Who has the last say?
But Mr Hurley is already clerk at the college. He combines the post with that of vice-principal, but is due to retire in the summer. Had he stayed on, he would have been counted as an existing postholder and would not have been required to give up the clerk's job.
By asking permission to give Mr Hurley a separate clerk's contract, Bridgend expects to meet the Welsh funding council's newregulations. The principal, Roger Hampton, believes Mr Hurley will be a good person to do the job because he is familiar with how things work.
However, he says, the problem for colleges in the future will be finding suitable people to act as clerk, either from among junior management staff or by turning to outsiders. "Some colleges (with external clerks) say it works very well. Others say there is poor quality," he says.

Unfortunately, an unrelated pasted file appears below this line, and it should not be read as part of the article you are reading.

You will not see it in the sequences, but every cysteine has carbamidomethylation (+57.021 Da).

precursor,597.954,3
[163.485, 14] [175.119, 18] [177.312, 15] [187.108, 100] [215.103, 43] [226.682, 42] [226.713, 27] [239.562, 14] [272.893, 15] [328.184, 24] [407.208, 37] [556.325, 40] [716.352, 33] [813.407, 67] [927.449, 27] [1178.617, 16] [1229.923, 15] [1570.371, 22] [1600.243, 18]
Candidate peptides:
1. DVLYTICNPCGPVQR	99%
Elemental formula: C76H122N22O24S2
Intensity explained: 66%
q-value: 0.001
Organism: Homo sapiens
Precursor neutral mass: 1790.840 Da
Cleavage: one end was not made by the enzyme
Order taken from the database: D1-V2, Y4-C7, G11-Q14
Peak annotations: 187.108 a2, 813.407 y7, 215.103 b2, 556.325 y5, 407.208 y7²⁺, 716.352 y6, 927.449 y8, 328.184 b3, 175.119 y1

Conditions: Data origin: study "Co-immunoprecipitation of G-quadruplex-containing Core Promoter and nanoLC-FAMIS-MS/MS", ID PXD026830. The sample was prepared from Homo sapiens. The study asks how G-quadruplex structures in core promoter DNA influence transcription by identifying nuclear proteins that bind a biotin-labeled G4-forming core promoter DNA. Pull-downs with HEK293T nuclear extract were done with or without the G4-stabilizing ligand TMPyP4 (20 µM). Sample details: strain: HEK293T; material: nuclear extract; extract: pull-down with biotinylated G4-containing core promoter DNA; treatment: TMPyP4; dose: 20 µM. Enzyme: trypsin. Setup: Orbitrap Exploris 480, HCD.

Mr Hampton questions whether colleges in Waes that are supposedly independent should be required to seek FEFCW approval for any clerk appointments a board of governors makes. "It's almost got to the point where they (the FEFCW) are appointing our clerk," he says.
"The funding council is reacting to situations which occurred in a very small number of colleges."
The new regulations may lead to extra work for external clerks, such as Michael Howells, a retired headteacher and clerk to St David's RC Sixth Form College in Cardiff. He visits the college at least once a week.
He appreciates that colleges do not like the idea of the FEFCW controlling appointments, but recognises that the clerk's work may not appeal to everyone, especially people with previous experience of education who have seen the way that governing bodies operate. Junior college employees, he adds, may not have sufficient knowledge of management or governance issues to become clerks.
"Governing bodies will havedifficulty finding people who can give them the right quasi-legal advice," warns Mr Howells.